Chinese authorities' Weibo post lambasted for mocking India's coronavirus crisis

A recent post from an official social media account of the Chinese authorities mocking India’s coronavirus situation has been removed following intense debate. Zaobao correspondent Yang Danxu speaks to Chinese academics, who note that such crass comparisons do no favours for China’s image in the international arena.
Patients who have tested positive for Covid-19 are seen inside a centre of the Commonwealth Games (CWG) village which has been temporarily converted into a Covid care facility in New Delhi on 2 May 2021. (Tauseef Mustafa/AFP)
Patients who have tested positive for Covid-19 are seen inside a centre of the Commonwealth Games (CWG) village which has been temporarily converted into a Covid care facility in New Delhi on 2 May 2021. (Tauseef Mustafa/AFP)

A social media post from an account linked to the Chinese authorities mocking India over its coronavirus crisis has sparked intense debate over China’s comments on other countries. Some Chinese academics have noted that China’s aid to India is a big-picture strategy, while cold mockery of others tears down its national image.

Following a debate on Weibo between Global Times editor-in-chief Hu Xijin and Professor Shen Yi of the Department of International Politics at Fudan University, Center for China and Globalization research fellow Chu Yin joined the discussion yesterday with a post of his own. Questioning if China has lost its moral high ground by blatantly gloating at the pandemic going out of control in other countries, he asked, “Where is our national image? Where is our soft power?”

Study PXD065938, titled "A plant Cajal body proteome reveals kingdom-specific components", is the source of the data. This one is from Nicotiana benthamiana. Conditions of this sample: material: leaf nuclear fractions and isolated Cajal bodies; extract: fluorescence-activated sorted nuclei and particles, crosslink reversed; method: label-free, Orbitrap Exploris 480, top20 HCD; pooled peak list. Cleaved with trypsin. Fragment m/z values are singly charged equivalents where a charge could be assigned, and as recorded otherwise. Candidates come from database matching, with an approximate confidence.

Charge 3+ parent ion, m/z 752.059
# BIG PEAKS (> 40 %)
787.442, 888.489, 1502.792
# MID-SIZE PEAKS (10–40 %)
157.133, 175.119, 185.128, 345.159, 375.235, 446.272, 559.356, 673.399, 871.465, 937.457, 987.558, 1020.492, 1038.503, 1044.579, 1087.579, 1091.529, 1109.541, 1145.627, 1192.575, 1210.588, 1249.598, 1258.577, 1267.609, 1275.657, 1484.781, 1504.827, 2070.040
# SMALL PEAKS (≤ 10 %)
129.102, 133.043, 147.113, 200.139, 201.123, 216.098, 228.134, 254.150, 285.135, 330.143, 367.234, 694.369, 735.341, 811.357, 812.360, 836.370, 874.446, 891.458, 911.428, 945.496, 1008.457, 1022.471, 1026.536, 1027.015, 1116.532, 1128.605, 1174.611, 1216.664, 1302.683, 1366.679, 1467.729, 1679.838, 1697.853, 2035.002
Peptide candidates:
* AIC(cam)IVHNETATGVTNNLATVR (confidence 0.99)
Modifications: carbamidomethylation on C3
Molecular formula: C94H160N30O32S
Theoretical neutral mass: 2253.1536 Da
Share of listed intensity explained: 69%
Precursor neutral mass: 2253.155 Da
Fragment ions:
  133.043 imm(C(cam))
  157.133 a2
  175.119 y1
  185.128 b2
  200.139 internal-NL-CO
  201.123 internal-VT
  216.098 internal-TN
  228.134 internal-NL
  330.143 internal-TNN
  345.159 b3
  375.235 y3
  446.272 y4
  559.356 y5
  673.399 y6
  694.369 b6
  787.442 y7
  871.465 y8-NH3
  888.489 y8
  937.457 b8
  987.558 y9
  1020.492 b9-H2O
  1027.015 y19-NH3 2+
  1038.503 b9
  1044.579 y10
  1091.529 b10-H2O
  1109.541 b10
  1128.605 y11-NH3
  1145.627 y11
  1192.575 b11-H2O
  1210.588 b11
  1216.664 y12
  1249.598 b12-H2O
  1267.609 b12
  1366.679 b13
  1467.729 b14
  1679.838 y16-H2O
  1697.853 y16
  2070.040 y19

Views split on official Chinese social media post disparaging India

On 1 May, 中国长安网 (zhongguo chang'an wang), the Weibo account of the Chinese Communist Party’s Central Political and Legal Affairs Commission, posted an image of a rocket launch in China alongside a photo of the bodies of Covid victims being cremated in India, with the caption: “Lighting a fire in China VS lighting a fire in India.” The post was deleted after it sparked controversy.

“We need to think about what kind of image would be truly good for our rising country to present to a world that is uneasy about us.” - Chu Yin, Center for China and Globalization

Chu Yin said national image counts in China’s diplomacy and it has to take the moral high ground, and cannot disregard humanitarianism. “Not being a sheng mu biao (圣母婊, literally ‘virgin bitch’, meaning goody two-shoes) definitely does not mean acting like we lack humanity.”

rocket
People watch a Long March 5B rocket, carrying China's Tianhe space station core module, as it lifts off from the Wenchang Space Launch Center in southern China's Hainan province on 29 April 2021. (STR/AFP)

Sheng mu biao is an internet slang term in China, meaning those who tolerate others with no principles or limits, regardless of the facts, and who advocate resolving all conflicts with ideas of “love” and “kindness”.

Chu described this as a “very serious diplomatic incident”. He gave a reminder: “We need to think about what kind of image would be truly good for our rising country to present to a world that is uneasy about us.”

The post in question sparked polarised debate among China’s internet community, and was tracked by some popular Weibo users. Prof Shen Yi had previously posted that the comparison was “quite good”, adding that if sheng mu biao wanted to get emotional, they should “go to India and burn some firewood”.

Hu Xijin subsequently published a post on Weibo beginning with the words “A discussion with Prof Shen Yi”, saying there was no problem with an ordinary person publishing a similar post in their own name, but an account from an official organisation needed to show restraint, and drawing traffic in such a way was not something an official account should do.